Body, Sport and Society in Norden: Essays in Cultural History

Body, Sport and Society in Norden: Essays in Cultural History

Body, Sport and Society in Norden: Essays in Cultural History

Body, Sport and Society in Norden: Essays in Cultural History

Excerpt

This book comprises a number of cultural-historical and ethnographic studies of the history of sport in Scandinavia. The studies examine the contribution made by sport to the development of Scandinavian nationalism in the nineteenth century, and analyze the ways in which sport became interwoven with the social life of citizens in the various Scandinavian countries in the twentieth century. The main focus of this volume, therefore, is not on the organizational history of sport, nor is it on society vis-á-vis sport – i.e., sport as a reflection of a certain societal constellation. Rather, what is of interest is sport in society, and therefore the book aims to illustrate the ways in which sport has been used and has served to help explain and understand Scandinavian society types.

This endeavour is also related to the history of the social classes. In the nineteenth century, while both sport and nationalism were primarily of importance to the bourgeoisie and – in part – the aristocracy, in the twentieth century both sport and nationalism became a matter for wage-earners and salaried employees. It could be expressed as follows: Nationalism – the strongest “ism” of all the political “isms” in both the nineteenth and twentieth centuries – succeeded, through the medium of sport, in reaching all levels of Scandinavian society in the twentieth century. Sport was at the service of nationalism, but the opposite was also true. Sport also made its own contribution to nationalism: It peacefully and symbolically played a significant role in helping to close the gaps that existed between the social classes in Scandinavia, with working class and peasant being able – through sport – to demonstrate their equality with the other classes in society. In this way, it can be said that sport has also contributed to democratizing the Scandinavian nations.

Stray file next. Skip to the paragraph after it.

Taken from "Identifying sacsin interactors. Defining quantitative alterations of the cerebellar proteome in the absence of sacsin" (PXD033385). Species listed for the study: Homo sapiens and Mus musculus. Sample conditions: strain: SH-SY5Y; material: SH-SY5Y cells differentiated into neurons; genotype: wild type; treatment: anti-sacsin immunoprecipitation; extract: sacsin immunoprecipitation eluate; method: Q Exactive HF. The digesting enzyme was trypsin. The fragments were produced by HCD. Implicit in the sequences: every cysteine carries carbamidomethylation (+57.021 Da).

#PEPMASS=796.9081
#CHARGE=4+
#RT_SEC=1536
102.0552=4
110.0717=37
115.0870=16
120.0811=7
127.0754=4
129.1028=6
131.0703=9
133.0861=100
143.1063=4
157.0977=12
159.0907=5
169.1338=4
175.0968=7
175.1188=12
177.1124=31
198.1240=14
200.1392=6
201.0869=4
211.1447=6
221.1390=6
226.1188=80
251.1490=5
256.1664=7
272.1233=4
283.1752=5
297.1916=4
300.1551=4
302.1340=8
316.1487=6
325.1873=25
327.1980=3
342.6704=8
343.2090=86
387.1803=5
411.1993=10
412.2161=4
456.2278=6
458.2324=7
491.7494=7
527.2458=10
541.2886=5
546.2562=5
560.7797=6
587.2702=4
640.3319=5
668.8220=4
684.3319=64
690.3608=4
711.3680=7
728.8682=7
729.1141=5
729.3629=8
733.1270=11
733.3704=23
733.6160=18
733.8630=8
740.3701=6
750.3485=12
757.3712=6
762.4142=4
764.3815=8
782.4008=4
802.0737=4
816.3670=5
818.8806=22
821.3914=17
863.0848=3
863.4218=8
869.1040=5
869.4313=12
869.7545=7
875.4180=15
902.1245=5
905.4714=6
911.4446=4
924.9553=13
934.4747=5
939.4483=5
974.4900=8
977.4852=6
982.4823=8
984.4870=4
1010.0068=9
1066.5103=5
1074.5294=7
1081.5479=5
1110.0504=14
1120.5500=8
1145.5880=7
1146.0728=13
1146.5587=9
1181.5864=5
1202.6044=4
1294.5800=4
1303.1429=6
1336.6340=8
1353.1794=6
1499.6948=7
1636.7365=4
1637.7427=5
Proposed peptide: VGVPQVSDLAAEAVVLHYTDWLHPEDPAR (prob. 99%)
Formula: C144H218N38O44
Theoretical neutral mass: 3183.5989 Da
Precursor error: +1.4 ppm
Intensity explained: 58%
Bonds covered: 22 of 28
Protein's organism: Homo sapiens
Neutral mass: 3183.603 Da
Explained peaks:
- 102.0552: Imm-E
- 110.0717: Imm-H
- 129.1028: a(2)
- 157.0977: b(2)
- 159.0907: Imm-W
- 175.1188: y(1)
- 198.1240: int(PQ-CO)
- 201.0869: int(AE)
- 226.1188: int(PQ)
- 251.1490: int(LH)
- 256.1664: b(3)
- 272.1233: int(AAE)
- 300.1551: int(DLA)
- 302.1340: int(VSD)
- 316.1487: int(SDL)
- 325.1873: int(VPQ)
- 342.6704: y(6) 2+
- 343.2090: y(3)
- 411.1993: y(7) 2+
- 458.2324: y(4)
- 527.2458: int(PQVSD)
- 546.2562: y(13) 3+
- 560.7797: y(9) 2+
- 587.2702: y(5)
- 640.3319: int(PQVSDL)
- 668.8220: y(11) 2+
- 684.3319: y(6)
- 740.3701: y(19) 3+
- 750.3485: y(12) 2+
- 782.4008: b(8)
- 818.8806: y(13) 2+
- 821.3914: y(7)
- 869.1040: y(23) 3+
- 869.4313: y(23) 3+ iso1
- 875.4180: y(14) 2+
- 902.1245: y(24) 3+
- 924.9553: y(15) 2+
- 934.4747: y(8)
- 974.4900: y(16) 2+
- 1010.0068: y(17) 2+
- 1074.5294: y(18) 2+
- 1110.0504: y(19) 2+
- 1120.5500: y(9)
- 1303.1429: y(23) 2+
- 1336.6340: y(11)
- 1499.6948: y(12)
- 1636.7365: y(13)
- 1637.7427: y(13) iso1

On the whole, Scandinavian countries were stable and solid societies in the twentieth century. This was, above all, due to the circumstance that they were all characterized by a strong democratic tradition that resulted in part from a sympathetic reform monarchy, and in part from the “association autocracy” that was created in the second half of the nineteenth century. Here people were schooled from childhood in democratic leadership principles, whereby – thanks to the elastic membrane of dialogue and practical . . .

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